7 Powerful Questions To Find Out What You Want To Do With Your Life

7 Powerful Questions To Find Out What You Want To Do With Your Life

What do I want to do with my life? It’s a question all of us think about at one point or another.

For some, the answer comes easily. For others, it takes a lifetime to figure out.

It’s easy to just go through the motions and continue to do what’s comfortable and familiar. But for those of you who seek fulfillment, who want to do more, these questions will help you paint a clearer picture of what you want to do with your life.

1. What are the things I’m most passionate about?

The first step to living a more fulfilling life is to think about the things that you’re passionate about.

What do you love? What fulfills you? What “work” do you do that doesn’t feel like work? Maybe you enjoy writing, maybe you love working with animals or maybe you have a knack for photography.

The point is, figure out what you love doing, then do more of it.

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2. What are my greatest accomplishments in life so far?

Think about your past experiences and the things in your life you’re most proud of.

How did those accomplishments make you feel? Pretty darn good, right? So why not try and emulate those experiences and feelings?

If you ran a marathon once and loved the feeling you had afterwards, start training for another one. If your child grew up to be a star athlete or musician because of your teachings, then be a coach or mentor for other kids.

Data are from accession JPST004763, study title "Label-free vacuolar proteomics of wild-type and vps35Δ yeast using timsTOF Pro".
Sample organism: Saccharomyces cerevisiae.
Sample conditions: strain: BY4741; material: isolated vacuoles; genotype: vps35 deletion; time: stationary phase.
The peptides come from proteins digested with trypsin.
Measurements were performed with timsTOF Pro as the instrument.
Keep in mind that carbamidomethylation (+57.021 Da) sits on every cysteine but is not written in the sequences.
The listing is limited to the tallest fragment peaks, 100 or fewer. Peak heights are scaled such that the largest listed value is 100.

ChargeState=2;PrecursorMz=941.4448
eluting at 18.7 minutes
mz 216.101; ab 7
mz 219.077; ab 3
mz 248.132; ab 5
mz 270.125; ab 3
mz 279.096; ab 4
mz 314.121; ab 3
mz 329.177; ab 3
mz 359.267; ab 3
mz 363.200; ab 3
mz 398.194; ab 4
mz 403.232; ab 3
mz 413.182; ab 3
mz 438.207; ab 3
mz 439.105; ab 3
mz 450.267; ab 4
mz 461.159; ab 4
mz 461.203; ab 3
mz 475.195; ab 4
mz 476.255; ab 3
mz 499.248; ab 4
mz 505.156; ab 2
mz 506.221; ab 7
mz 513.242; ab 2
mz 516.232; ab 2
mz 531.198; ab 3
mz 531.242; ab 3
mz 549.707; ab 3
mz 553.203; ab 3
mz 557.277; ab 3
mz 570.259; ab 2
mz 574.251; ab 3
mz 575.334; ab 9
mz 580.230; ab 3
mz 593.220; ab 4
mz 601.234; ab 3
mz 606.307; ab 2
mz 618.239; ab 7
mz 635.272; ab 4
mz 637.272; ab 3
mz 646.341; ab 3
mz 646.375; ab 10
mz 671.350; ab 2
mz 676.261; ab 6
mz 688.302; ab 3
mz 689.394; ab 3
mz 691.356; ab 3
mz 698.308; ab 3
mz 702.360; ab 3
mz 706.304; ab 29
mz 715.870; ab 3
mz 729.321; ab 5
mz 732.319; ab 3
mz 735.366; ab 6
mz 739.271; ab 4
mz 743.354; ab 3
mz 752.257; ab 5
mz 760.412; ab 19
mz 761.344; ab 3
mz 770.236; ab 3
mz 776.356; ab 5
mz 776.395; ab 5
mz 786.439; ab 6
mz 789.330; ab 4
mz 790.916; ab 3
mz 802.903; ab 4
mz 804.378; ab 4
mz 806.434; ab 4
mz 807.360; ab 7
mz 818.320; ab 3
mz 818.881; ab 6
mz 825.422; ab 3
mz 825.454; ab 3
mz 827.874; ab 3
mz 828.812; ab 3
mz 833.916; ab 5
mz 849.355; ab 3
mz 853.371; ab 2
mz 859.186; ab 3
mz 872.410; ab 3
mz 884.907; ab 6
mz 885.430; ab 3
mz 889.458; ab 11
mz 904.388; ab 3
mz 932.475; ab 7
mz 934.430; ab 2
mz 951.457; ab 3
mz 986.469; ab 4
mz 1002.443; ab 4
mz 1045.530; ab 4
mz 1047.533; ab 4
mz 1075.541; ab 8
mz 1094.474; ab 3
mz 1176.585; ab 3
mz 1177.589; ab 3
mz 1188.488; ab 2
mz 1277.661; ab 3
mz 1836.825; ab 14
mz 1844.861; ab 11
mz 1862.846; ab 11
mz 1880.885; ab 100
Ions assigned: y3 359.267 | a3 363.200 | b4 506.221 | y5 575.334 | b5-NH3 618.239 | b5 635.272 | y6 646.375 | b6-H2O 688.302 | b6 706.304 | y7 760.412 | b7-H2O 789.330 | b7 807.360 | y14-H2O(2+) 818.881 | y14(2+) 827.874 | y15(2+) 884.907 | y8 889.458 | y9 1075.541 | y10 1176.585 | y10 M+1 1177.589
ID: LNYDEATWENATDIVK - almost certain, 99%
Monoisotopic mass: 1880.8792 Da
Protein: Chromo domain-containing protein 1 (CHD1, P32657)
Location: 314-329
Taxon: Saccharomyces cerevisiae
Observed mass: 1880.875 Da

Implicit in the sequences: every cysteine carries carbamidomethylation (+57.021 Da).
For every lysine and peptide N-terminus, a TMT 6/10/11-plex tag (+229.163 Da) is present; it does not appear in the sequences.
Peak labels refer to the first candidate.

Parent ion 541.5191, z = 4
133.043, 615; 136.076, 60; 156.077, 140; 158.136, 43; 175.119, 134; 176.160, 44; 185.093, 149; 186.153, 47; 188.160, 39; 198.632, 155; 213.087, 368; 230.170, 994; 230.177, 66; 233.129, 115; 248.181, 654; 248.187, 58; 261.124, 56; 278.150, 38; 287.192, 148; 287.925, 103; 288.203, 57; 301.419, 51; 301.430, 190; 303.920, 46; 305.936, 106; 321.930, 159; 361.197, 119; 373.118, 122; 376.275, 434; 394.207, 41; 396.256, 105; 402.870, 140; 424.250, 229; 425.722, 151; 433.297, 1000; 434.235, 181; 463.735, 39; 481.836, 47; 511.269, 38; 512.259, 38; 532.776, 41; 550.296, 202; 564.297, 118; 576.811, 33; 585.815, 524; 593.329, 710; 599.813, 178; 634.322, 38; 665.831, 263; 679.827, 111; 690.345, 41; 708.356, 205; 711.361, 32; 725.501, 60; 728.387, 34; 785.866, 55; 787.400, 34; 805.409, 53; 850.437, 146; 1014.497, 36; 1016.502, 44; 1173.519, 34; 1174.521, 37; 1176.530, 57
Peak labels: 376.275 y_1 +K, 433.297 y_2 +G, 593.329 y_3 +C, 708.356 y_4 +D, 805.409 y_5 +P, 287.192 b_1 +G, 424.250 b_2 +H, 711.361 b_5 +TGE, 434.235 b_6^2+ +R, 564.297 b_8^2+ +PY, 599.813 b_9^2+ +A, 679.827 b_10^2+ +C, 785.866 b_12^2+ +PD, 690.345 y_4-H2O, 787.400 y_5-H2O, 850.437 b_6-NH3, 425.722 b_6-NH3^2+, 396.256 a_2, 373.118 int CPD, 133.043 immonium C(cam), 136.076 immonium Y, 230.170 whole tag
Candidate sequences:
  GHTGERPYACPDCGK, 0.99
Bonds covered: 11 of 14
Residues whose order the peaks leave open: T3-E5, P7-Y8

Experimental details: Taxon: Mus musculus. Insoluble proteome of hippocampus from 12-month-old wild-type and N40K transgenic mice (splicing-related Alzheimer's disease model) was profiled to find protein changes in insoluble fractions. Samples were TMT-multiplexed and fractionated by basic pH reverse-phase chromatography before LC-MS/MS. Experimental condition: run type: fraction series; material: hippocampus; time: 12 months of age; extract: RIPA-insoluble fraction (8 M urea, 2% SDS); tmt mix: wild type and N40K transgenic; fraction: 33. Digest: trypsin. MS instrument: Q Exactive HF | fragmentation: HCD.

Continue to do the things that have been most fulfilling for you.

3. If my life had absolutely no limits, what would I choose to have and what would I choose to do?

Here’s a cool exercise: Think about what you would do if you had no limits.

If you had all the money and time in the world, where would you go? What would you do? Who would you spend time with?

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These answers can help you figure out what you want to do with your life. It doesn’t mean you need millions of dollars to be happy though.

What it does mean is answering these questions will help you set goals to reach certain milestones and create a path toward happiness and fulfillment. Which leads to our next question …